The two always wanted children of their own, but, Paula says, “it didn’t work out.” Instead, they lavish affection, gifts and support on a niece and three nephews, who are frequent guests in their 2,400-square-foot home.
Not having children has helped their bottom line. “When I work with clients who don’t have kids, they are always more financially successful,” Freiburger says. But the Okazakis have found plenty of other ways to spend their money.
“We are gadget freaks, so we buy electronics,” says Duane, who recently built his home computer from scratch, using two monitors, for $4,000.
“I know we’re going to get yelled at,” Duane said before the first meeting with the planner. He expected to be accused of “spending like a bad dog.”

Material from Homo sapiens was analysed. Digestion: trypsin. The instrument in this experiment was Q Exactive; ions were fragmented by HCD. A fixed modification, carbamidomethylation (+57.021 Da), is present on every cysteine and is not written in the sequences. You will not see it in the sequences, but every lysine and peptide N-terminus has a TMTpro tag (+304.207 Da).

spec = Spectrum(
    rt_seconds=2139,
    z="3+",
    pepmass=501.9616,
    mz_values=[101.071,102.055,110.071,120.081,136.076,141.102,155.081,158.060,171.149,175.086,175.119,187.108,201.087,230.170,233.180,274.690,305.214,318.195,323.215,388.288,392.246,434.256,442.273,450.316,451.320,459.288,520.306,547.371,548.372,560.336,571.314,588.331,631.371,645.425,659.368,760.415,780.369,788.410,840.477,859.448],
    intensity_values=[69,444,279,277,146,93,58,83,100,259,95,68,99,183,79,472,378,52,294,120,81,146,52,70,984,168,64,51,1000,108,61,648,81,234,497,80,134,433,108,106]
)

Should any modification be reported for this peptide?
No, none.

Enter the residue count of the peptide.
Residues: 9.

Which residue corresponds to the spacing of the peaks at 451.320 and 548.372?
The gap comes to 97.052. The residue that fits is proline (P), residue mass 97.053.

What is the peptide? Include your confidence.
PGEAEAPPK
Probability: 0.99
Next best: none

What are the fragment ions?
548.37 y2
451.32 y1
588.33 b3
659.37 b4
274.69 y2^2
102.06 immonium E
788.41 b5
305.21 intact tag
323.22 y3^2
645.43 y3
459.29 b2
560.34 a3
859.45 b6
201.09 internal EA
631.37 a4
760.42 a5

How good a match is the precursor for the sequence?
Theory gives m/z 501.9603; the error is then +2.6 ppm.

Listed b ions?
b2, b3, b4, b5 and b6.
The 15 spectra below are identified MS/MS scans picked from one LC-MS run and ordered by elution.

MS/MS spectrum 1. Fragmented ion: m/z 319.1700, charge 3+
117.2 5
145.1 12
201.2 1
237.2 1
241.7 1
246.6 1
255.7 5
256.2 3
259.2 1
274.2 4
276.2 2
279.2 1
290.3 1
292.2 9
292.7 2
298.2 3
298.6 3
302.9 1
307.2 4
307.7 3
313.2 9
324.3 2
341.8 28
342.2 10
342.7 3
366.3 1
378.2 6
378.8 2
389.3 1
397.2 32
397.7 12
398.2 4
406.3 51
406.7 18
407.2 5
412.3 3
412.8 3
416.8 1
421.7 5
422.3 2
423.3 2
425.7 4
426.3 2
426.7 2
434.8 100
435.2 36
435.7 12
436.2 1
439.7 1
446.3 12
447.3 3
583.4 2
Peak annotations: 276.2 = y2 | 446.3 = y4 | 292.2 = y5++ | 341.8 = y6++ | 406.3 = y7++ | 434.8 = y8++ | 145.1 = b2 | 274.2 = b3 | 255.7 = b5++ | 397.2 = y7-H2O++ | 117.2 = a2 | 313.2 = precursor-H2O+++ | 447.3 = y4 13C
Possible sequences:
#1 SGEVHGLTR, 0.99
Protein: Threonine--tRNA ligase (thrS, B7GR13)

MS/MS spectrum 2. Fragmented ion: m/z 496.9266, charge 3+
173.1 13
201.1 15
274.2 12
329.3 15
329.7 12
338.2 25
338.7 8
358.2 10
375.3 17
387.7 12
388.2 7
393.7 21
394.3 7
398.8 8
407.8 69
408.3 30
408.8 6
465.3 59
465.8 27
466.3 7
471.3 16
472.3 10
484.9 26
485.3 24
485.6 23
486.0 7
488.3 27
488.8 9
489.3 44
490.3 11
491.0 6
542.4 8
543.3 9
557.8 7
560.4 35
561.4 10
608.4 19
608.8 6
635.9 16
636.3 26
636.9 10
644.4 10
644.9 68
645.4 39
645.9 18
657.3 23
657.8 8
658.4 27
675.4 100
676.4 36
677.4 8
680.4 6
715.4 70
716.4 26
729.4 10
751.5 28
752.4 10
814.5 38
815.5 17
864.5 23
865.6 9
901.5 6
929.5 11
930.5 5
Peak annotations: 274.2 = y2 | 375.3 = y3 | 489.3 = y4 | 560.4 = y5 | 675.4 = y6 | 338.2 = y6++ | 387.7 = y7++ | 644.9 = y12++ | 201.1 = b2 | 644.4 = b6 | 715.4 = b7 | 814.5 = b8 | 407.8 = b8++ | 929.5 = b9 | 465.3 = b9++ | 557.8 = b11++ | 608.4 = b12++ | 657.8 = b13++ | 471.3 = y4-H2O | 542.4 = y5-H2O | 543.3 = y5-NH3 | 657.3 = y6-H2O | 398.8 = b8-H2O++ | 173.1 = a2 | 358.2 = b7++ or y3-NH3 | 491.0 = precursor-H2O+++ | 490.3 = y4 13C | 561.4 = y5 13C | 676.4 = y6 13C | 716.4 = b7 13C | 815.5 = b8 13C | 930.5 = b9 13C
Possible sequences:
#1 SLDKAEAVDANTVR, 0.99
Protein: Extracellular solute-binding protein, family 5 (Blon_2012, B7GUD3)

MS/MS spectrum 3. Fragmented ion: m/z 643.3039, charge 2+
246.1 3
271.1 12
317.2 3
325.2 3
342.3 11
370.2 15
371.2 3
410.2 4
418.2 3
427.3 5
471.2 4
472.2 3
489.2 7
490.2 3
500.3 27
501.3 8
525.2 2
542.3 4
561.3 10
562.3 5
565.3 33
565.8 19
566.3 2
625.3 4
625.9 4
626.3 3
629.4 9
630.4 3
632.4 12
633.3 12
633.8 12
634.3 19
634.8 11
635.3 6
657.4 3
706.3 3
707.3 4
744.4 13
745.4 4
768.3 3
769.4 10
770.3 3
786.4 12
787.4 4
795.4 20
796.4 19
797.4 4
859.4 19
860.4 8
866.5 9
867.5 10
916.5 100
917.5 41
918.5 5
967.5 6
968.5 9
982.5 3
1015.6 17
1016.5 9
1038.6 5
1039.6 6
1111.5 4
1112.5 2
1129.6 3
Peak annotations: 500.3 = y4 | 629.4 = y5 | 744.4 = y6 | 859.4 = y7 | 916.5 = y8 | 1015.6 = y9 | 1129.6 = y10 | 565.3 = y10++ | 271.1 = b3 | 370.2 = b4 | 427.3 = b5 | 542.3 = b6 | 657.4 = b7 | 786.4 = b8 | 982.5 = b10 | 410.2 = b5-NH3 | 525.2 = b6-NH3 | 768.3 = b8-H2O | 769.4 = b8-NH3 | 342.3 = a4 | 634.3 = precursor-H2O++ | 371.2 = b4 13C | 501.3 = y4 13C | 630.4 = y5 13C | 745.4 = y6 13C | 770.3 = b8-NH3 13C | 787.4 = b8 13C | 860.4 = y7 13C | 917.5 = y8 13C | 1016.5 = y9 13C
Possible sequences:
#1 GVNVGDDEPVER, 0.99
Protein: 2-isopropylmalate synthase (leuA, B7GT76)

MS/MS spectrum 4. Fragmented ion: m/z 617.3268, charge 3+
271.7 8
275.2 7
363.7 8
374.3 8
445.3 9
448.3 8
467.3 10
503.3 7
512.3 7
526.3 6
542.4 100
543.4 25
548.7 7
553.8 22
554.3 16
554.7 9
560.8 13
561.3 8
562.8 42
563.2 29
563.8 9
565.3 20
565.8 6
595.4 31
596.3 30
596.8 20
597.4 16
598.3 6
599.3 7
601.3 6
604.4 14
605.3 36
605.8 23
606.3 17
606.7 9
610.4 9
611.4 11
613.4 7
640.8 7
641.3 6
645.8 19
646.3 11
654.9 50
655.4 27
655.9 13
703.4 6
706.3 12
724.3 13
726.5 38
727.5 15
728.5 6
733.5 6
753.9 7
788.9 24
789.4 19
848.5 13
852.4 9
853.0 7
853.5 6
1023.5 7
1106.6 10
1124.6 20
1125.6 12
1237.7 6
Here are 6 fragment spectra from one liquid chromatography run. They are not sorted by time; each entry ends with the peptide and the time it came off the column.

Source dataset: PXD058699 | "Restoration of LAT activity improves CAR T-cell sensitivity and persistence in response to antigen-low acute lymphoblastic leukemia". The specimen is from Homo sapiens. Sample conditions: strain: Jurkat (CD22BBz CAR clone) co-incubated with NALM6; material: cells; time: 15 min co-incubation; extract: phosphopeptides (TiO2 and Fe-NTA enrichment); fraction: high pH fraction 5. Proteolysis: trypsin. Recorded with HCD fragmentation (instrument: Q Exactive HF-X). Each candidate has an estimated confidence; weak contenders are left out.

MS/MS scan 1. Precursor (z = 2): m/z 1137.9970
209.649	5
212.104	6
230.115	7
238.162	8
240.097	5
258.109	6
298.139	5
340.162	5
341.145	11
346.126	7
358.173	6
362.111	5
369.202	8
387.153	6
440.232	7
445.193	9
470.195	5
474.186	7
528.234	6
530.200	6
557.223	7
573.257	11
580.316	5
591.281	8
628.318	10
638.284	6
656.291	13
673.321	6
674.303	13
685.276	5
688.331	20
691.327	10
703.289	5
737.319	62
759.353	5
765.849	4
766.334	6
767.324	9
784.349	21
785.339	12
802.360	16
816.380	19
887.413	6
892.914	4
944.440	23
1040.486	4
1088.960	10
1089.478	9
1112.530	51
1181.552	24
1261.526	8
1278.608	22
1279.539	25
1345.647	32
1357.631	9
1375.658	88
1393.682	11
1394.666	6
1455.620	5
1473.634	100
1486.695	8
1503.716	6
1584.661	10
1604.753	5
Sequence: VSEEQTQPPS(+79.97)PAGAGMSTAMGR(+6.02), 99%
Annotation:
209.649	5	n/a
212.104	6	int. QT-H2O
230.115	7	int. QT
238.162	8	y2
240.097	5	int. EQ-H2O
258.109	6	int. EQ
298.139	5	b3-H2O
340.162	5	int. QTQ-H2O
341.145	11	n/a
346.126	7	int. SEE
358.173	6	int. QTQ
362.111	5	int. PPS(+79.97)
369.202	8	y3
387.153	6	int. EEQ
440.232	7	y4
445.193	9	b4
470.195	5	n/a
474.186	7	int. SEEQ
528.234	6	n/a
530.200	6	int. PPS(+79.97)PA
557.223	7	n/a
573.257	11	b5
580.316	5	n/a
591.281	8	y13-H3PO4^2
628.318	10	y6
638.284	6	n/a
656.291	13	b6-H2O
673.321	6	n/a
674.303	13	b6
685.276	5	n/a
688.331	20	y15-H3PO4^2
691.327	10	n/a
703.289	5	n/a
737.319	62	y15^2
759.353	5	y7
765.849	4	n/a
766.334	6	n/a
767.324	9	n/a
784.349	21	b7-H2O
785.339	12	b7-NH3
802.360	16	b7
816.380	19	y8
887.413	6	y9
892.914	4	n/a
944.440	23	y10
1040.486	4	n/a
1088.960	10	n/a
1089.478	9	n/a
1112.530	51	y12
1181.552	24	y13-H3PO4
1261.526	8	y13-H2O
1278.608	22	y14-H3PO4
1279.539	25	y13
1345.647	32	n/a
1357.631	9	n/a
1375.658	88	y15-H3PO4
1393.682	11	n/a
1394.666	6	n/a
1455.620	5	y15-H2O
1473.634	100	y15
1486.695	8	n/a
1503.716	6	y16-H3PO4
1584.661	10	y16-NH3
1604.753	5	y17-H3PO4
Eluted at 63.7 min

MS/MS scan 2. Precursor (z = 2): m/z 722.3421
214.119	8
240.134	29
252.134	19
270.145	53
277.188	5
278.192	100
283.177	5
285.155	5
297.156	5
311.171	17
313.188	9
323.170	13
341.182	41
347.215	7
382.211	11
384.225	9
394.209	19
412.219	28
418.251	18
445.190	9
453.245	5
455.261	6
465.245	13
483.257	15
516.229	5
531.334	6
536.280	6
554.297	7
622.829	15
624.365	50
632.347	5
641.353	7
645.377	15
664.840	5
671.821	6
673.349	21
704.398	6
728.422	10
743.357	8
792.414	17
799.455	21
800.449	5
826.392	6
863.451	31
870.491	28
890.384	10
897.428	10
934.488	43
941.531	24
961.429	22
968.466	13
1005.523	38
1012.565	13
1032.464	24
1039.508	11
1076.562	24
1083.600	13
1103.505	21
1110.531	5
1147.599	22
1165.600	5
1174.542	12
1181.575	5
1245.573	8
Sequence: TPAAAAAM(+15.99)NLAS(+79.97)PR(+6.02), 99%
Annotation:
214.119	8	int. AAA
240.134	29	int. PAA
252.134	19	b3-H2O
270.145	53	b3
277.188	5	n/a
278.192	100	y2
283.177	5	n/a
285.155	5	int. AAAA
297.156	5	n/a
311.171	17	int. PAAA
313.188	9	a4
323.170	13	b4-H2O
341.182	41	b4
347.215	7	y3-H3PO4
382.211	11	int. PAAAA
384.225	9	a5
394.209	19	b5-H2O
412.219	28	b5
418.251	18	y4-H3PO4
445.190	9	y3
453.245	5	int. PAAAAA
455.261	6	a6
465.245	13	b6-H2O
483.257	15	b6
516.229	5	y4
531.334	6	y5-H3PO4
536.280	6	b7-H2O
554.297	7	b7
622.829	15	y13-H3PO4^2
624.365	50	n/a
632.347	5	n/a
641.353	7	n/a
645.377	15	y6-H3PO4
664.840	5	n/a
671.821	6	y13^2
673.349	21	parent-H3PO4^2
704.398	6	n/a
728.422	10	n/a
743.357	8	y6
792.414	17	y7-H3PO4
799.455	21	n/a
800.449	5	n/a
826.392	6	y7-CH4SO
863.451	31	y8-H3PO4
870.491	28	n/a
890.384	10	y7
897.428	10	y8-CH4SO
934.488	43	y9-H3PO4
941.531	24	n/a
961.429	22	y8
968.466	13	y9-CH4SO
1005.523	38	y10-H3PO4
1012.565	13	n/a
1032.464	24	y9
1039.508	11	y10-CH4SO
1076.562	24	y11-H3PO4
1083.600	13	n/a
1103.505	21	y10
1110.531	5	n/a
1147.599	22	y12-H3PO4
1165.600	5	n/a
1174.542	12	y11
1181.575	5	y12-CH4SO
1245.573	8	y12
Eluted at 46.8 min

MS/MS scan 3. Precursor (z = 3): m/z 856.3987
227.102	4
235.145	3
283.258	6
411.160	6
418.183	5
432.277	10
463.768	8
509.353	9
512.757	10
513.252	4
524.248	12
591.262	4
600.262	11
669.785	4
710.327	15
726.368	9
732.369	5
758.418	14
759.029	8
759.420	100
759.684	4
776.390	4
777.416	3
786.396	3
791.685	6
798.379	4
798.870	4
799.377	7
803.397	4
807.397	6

Many of these purchases end up on credit cards. Duane carries more than $3,000, and Paula nearly $5,000, in charge card balances. For the privilege, they both pay close to 10% in interest.
Freiburger said that the Okazakis share a habit common to many couples: They don’t talk to each other much about how they spend their discretionary money. That may help them retain a sense of independence within the marriage, as Duane says, but it also makes planning a budget more difficult.
In addition to credit card debt, the couple owes $29,000 on a home equity line of credit and an old $18,000 student loan of Duane’s.
In determining whether the Okazakis could afford to retire early, Freiburger looked at their income and expenses -- with an eye toward ensuring they would have the same income in retirement they have now.